The Government Communications Security Bureau says Chinese authorities have been linked to a global hacking campaign to steal commercial intellectual property that reached into New Zealand.
The unusual naming and shaming of the state-sponsored attack is part of a wider effort by the intelligence agency to ratchet up pressure on nations to protect New Zealand’s national interest. It coincided with US and UK authorities accusing two Chinese nationals of large-scale hacking that stole personal and proprietary information from more than 45 organisations around the world. The pair were indicted by a New York grand jury which was unsealed overnight.
“This long-running campaign targeted the intellectual property and commercial data of a number of global managed service providers, some operating in New Zealand,” GCSB director-general Andrew Hampton said in a statement. “New Zealand is committed to upholding the rules-based international order, and today joins like-minded partners in expressing that such cyber campaigns are unacceptable.”
Reuters reported global IT giants Hewlett Packard and IBM were among the firms targeted.
The GCSB became aware of the campaign in early 2017, issuing advice on the National Cyber Security Centre website and engaging with local subsidiaries of managed service providers. Today it said it established links between the campaign and the Chinese Ministry of State Security.
Hampton said the activity goes against a 2016 commitment by all Asia Pacific Economic Cooperation nations, including China, not to conduct or support cyber attacks to help IP theft for commercial gain.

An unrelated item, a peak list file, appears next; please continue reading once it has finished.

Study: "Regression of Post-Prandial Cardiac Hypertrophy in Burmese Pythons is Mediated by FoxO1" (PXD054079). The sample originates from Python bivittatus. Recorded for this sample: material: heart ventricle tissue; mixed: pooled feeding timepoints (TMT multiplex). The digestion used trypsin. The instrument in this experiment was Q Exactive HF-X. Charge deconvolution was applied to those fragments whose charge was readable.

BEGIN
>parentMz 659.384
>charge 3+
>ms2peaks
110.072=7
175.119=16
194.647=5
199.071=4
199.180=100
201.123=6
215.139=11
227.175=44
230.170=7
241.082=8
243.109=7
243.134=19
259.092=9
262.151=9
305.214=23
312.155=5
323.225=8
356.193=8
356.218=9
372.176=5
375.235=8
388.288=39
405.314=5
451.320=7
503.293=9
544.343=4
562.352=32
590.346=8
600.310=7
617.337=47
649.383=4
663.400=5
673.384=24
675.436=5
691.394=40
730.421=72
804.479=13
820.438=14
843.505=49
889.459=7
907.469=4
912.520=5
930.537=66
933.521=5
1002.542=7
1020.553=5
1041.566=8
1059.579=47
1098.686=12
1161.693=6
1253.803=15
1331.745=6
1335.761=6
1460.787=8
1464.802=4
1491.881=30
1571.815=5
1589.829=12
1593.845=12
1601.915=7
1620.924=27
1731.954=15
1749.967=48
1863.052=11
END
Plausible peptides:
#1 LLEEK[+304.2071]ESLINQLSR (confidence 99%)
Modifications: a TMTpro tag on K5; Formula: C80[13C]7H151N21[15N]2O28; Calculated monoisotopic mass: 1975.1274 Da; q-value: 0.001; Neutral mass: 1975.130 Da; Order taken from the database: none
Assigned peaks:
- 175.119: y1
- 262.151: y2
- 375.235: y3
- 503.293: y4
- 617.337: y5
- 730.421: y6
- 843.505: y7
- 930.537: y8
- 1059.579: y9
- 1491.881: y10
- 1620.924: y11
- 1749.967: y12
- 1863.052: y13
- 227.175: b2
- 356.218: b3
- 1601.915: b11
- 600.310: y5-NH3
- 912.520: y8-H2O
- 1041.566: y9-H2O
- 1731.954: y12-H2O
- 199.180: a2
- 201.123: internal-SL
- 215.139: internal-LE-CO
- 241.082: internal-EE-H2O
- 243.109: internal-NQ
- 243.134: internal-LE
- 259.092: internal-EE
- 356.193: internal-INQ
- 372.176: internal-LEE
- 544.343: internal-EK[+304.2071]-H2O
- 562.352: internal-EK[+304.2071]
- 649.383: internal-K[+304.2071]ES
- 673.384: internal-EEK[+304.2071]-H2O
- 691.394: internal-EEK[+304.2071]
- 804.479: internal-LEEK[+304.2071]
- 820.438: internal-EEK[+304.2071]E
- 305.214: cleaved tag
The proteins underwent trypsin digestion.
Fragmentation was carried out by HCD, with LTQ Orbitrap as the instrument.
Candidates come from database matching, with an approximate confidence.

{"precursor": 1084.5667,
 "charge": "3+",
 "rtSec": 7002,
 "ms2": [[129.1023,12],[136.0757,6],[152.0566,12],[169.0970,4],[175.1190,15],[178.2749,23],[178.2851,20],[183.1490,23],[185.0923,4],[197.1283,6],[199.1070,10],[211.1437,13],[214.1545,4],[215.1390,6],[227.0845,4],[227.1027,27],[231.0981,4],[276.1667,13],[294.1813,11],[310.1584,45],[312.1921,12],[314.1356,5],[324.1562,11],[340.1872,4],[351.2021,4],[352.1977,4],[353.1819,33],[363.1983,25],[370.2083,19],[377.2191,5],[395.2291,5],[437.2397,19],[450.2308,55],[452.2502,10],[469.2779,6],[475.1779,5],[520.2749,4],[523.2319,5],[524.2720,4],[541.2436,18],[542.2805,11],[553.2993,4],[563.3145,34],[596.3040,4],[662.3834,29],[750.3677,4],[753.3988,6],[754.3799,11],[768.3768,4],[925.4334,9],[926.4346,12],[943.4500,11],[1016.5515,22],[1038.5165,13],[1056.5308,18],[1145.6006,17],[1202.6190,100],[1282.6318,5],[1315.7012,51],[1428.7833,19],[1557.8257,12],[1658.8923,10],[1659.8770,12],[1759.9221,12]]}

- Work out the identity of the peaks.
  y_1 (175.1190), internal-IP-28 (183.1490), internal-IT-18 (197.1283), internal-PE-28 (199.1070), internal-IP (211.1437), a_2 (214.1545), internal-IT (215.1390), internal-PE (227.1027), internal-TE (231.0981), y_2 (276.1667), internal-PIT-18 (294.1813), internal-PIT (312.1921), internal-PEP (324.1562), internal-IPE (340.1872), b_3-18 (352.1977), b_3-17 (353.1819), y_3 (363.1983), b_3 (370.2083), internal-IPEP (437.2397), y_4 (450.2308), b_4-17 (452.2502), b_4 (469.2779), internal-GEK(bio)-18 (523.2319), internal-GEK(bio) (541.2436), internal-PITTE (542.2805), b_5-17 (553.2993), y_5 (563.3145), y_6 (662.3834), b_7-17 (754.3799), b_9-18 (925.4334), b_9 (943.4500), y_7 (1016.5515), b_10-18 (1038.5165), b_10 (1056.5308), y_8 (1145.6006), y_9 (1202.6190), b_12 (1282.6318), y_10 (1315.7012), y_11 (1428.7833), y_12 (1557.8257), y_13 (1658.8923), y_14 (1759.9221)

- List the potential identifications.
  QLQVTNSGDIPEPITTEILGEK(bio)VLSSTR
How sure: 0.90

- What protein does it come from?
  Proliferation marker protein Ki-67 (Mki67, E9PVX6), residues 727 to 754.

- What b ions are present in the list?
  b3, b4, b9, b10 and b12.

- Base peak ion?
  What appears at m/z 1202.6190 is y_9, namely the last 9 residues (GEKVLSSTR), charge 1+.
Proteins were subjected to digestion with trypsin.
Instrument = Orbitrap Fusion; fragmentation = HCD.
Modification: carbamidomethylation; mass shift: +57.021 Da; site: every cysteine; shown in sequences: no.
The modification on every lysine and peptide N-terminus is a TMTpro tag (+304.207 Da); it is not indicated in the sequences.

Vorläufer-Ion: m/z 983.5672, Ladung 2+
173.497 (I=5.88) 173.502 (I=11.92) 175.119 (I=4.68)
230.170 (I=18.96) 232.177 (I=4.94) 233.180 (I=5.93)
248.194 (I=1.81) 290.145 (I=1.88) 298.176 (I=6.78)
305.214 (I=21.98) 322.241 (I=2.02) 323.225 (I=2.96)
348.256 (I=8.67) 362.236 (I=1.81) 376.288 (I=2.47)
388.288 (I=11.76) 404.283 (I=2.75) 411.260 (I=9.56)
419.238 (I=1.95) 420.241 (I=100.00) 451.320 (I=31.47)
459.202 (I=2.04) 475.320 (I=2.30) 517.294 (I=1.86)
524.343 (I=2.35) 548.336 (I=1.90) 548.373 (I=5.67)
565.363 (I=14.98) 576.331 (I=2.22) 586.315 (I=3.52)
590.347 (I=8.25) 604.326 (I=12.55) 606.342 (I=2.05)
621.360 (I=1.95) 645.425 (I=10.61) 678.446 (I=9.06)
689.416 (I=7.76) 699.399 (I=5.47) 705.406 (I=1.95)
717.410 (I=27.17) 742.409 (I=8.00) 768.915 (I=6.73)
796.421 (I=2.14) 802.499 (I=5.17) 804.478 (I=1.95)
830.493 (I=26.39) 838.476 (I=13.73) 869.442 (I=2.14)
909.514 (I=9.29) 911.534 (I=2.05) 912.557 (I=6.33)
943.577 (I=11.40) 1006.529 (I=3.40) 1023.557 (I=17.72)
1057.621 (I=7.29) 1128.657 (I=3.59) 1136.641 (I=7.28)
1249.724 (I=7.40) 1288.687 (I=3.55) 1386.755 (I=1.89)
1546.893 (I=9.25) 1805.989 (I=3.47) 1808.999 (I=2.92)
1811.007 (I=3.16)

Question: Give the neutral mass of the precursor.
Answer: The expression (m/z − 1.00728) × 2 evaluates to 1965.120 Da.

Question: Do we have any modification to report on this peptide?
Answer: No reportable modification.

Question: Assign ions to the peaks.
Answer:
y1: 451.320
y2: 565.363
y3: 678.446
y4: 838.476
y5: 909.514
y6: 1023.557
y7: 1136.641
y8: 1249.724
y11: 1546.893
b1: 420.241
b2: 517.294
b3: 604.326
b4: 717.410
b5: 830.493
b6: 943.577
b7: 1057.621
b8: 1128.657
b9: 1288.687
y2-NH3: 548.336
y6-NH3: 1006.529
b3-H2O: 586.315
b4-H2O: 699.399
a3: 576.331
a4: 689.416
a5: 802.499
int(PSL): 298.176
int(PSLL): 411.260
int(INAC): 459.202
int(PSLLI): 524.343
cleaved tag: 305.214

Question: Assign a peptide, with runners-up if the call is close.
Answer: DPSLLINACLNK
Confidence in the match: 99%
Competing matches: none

“The GCSB has worked through a robust attribution process in relation to this campaign,” he said. “New Zealand attributes cyber incidents where it is in the national interest to do so. Our approach today is consistent with GCSB’s previous attributions of cyber activity.”
The ‘naming-and-shaming’ comes at a period of heightened tensions between China and the US, with a series of tit-for-tat trade tariffs imposed by the respective nations that threaten to slow global growth. A major complaint by the US has been China’s theft of intellectual property.
Presidents Donald Trump and Xi Jinping attempted to thaw those relations last month when they agreed to find some common ground on trade tariffs, but tensions reignited after the arrest of Huawei Technologies chief financial officer Meng Wanzhou in Canada, at the behest of the US, to face charges of fraud and breaching sanctions on Iran.
Huawei was named a threat to US security in a US Congress intelligence report in 2012 and faced numerous obstacles in entering that market. It had greater luck in New Zealand, where founder Ren Zhengfei visited in 2013, giving his first press conference and meeting with local politicians of all political stripes to allay their concerns.
The Chinese company is the world’s second-biggest smartphone maker, and its technology has been widely used by New Zealand carriers. That will likely change when it comes to building a 5G mobile network, after the GCSB this year turned down an application by Spark New Zealand to use Huawei.
The GCSB also released its cyber threat report for 2017/18, which showed the National Cyber Security Centre recorded 347 incidents in the year, down from 396 a year earlier. However, of that, 39 percent were linked to state sponsors compared to 33 percent in 2016/17.
“Some state-sponsored cyber actors have taken to more covert and discriminate operations, while others have overtly targeted non-traditional targets, such as media outlets or politicians,” the report said.
A case study in the report described how the GCSB unit helped a foreign national who sought asylum in New Zealand. The pro-democracy campaigner had their personal computer infected with malware associated with a state-sponsored group to monitor the person.
“In this instance, the NCSC attributed the compromise to a foreign intelligence service,” the report said. “The NCSC worked with the individual to remediate the infection and provide security advice to reduce the risk of further compromises.”
New Zealand is a member of the ‘Five Eyes’ security alliance with the US, UK, Australia and Canada. Under Foreign Minister Winston Peters, it’s sought closer links with its traditional allies after a decade of growing economic reliance on China, making policymakers walk a tightrope of balancing trade interests against its defence and security allegiances.